A Blessing And A Curse
I gave a talk a few weeks ago alongside the presenter Robert Elms. We spoke about a lot of things; culture, people, religion, politics, tourism, money - all in relation to food (unsurprisingly). Robert and I, both Londoners, inevitably arrived at the point of how good the food in our city is, and how lucky we are to have such a variety cuisines as a result of a variety of people. We’re not the first people to have expressed these sentiments. It’s almost impossible to hear or read a description of eating in 21st century London that doesn’t start with the phrase ‘melting pot’. People aren’t here for the jellied eels.
We talked about how food in London is built around pockets of migration - Korean in New Malden, Punjabi in Southall, Caribbean in Brixton, Turkish in Green Lanes, each with its own fascinating story of diaspora and assimilation. Sure, in any town in the UK you might go to the local Indian or Thai restaurant, there might be a couple of kebab shops selling mystery meat, but the magic of this city is finding such a dense concentration of a people and their cuisine in one area. On a warm summer evening, head North West from Marble Arch along Edgeware Road and you’ll find an unbroken, mile long stretch of restaurants, cafes and grocery stores covering just about every cuisine in the Middle East. Whole families sit outside eating and drinking tea late into the night. For a moment, you forget you’re even in London, that’s pretty special.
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We talked about how we’re spoiled for choice here, and at this point I said the first thing out loud that I’ve ever thought was worth writing down. So to quote myself “In London, you can choose where in the world you want to go for dinner, and get the tube there”. At this point Robert told me a story about being somewhere on the coast in Spain, talking with a distinguished older Spanish gentleman about food. He’d told him gleefully about how in London we have sushi, ramen, kebab, pizza, steak, tacos and noodles and that on any given day he could eat whatever he wanted, and a good version of it too. The Spanish man smiled, spread his arms and replied “that’s great, but we don’t need that, because we have this”.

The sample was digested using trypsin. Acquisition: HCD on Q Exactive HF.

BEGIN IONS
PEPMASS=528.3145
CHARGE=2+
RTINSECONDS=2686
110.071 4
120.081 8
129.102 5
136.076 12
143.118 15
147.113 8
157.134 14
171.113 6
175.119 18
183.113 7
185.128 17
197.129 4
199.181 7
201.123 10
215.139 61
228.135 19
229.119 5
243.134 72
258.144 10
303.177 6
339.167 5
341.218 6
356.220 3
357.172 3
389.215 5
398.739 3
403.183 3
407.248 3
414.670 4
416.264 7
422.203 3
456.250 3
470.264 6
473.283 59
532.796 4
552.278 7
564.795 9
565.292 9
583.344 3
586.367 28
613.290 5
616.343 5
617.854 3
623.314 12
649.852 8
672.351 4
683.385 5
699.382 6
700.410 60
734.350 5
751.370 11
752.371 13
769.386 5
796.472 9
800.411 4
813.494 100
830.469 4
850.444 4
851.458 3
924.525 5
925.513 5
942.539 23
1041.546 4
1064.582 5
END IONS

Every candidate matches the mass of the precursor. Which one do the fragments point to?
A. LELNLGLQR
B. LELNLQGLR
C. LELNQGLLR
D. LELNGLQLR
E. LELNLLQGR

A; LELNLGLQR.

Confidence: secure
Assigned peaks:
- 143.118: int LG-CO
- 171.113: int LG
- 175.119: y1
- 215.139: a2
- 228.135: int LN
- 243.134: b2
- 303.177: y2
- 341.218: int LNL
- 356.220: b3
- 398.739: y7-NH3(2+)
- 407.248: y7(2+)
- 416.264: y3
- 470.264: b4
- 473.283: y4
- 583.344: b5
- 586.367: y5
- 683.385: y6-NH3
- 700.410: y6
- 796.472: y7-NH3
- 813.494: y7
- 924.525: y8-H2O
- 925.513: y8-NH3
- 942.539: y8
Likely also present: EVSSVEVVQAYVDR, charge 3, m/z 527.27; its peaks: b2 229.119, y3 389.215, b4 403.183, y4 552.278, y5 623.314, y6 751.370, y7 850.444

I can imagine the same conversation Robert had in Spain taking place in lots of places. Paris, Rome, Chengdu, Bangkok, Beirut. Somehow, I can’t imagine it taking place anywhere in the UK, even my beloved London. And so now we arrive at the question that has been kicking around in my head ever since. Why not? Why are France, Italy and Spain so famous for their cuisine but the UK, Germany and Switzerland not? Perhaps it’s a question of setting. In my mind, Robert and the gentleman are wearing loose fitting linen suits, sipping cold vermouth and looking out over the Bay of Biscay as a cool breeze blows in off the water. When I picture the same conversation in London, I’m on a grotty corner of Soho that smells like old ham, watching the back of a bus disappear around the corner. But weather, despite being Britain’s favourite topic, doesn’t satisfy as an answer. Croatia runs parallel to Italy along the Adriatic Sea, it looks the same, it has a long sunny coastline, they grow the same things. Have you ever eaten Croatian food?
There’s an old joke that goes something like ‘heaven is where the police are British, the cooks French, the engineers German, the lovers Italian and it's all organised by the Swiss. Hell is where the chefs are British, the engineers French, the lovers Swiss, the police German and it's all organised by the Italians.’ This is quite a Eurocentric view of heaven. Some of us might have wanted Mexican or Vietnamese cooks or Japanese engineers or Lebanese lovers. Even constrained to Western Europe, the Spanish don’t get a mention, presumably they’re having a siesta (kidding!). Make what you will of those wide sweeping stereotypes. I’m going to unpack them and find some deeper meaning as a metaphor for food.